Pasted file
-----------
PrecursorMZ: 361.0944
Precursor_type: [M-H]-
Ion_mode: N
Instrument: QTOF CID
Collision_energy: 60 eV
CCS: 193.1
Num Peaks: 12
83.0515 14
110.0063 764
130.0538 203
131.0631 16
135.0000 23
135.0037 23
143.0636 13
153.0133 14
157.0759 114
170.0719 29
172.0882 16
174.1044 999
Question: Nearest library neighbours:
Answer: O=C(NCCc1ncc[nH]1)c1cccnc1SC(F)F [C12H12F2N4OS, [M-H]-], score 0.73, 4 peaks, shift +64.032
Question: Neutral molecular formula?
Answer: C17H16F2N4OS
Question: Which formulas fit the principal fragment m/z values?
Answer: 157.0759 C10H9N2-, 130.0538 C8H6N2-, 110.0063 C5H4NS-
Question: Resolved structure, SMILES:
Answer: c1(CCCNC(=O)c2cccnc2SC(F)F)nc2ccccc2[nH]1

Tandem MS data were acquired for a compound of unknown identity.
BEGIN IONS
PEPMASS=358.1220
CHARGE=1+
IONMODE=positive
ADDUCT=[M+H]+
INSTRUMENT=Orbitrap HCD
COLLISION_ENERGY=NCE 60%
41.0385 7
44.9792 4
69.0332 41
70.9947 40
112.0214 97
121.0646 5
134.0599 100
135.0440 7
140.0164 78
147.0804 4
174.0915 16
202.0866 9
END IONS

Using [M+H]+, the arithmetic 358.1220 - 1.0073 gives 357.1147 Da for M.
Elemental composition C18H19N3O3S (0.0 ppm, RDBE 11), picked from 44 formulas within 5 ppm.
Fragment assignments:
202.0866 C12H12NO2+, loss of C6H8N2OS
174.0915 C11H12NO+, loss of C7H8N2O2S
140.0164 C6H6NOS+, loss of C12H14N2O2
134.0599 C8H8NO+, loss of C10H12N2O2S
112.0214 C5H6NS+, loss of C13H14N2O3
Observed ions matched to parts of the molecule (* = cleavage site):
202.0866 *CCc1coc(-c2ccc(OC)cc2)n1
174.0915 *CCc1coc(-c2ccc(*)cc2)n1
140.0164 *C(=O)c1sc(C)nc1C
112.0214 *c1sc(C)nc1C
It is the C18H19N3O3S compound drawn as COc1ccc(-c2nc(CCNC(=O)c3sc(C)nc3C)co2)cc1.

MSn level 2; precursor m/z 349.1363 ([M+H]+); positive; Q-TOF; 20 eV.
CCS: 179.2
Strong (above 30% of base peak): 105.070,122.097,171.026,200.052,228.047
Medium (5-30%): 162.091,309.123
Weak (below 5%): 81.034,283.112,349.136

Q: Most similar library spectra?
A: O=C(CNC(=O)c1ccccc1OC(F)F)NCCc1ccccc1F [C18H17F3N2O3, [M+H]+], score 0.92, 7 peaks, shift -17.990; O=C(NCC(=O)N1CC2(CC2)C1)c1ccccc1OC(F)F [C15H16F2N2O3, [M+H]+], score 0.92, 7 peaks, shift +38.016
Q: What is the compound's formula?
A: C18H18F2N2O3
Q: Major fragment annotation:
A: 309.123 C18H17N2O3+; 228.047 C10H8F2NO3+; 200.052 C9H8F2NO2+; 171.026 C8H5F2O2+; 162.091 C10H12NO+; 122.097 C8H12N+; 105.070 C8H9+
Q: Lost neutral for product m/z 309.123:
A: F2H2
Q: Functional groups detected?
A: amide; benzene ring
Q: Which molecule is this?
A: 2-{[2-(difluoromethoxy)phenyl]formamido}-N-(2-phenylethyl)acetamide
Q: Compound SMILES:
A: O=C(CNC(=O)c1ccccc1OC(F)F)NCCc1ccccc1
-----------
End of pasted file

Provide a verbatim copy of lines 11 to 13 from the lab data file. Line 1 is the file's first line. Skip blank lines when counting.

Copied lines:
131.0631 16
135.0000 23
135.0037 23